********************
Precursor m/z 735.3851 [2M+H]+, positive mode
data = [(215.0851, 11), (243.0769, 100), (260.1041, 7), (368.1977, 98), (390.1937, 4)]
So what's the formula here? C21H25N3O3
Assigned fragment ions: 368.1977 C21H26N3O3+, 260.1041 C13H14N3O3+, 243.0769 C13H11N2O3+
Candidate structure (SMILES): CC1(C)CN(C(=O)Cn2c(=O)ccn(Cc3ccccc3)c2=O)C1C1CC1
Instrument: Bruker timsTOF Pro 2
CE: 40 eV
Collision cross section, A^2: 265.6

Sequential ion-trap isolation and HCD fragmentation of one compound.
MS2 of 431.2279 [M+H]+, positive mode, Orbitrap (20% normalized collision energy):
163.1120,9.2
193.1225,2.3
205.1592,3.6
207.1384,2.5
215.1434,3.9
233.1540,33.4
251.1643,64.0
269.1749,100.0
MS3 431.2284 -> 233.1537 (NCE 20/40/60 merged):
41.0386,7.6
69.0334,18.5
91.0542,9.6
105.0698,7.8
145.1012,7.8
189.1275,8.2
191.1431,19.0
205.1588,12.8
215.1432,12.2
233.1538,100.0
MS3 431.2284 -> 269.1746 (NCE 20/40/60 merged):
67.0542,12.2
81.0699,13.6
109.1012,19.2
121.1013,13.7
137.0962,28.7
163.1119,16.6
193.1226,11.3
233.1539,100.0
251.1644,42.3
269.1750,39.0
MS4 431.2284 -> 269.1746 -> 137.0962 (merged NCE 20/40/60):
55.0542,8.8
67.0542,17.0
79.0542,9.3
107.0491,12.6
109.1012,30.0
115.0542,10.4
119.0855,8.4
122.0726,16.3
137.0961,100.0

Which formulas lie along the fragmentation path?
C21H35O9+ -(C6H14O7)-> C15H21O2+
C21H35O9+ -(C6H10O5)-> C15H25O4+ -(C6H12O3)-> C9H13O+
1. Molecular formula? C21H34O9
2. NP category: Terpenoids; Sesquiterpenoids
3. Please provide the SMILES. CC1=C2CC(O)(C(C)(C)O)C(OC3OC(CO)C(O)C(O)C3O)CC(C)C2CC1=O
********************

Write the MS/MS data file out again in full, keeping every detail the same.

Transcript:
Precursor m/z 735.3851 [2M+H]+, positive mode
data = [(215.0851, 11), (243.0769, 100), (260.1041, 7), (368.1977, 98), (390.1937, 4)]
So what's the formula here? C21H25N3O3
Assigned fragment ions: 368.1977 C21H26N3O3+, 260.1041 C13H14N3O3+, 243.0769 C13H11N2O3+
Candidate structure (SMILES): CC1(C)CN(C(=O)Cn2c(=O)ccn(Cc3ccccc3)c2=O)C1C1CC1
Instrument: Bruker timsTOF Pro 2
CE: 40 eV
Collision cross section, A^2: 265.6

Sequential ion-trap isolation and HCD fragmentation of one compound.
MS2 of 431.2279 [M+H]+, positive mode, Orbitrap (20% normalized collision energy):
163.1120,9.2
193.1225,2.3
205.1592,3.6
207.1384,2.5
215.1434,3.9
233.1540,33.4
251.1643,64.0
269.1749,100.0
MS3 431.2284 -> 233.1537 (NCE 20/40/60 merged):
41.0386,7.6
69.0334,18.5
91.0542,9.6
105.0698,7.8
145.1012,7.8
189.1275,8.2
191.1431,19.0
205.1588,12.8
215.1432,12.2
233.1538,100.0
MS3 431.2284 -> 269.1746 (NCE 20/40/60 merged):
67.0542,12.2
81.0699,13.6
109.1012,19.2
121.1013,13.7
137.0962,28.7
163.1119,16.6
193.1226,11.3
233.1539,100.0
251.1644,42.3
269.1750,39.0
MS4 431.2284 -> 269.1746 -> 137.0962 (merged NCE 20/40/60):
55.0542,8.8
67.0542,17.0
79.0542,9.3
107.0491,12.6
109.1012,30.0
115.0542,10.4
119.0855,8.4
122.0726,16.3
137.0961,100.0

Which formulas lie along the fragmentation path?
C21H35O9+ -(C6H14O7)-> C15H21O2+
C21H35O9+ -(C6H10O5)-> C15H25O4+ -(C6H12O3)-> C9H13O+
1. Molecular formula? C21H34O9
2. NP category: Terpenoids; Sesquiterpenoids
3. Please provide the SMILES. CC1=C2CC(O)(C(C)(C)O)C(OC3OC(CO)C(O)C(O)C3O)CC(C)C2CC1=O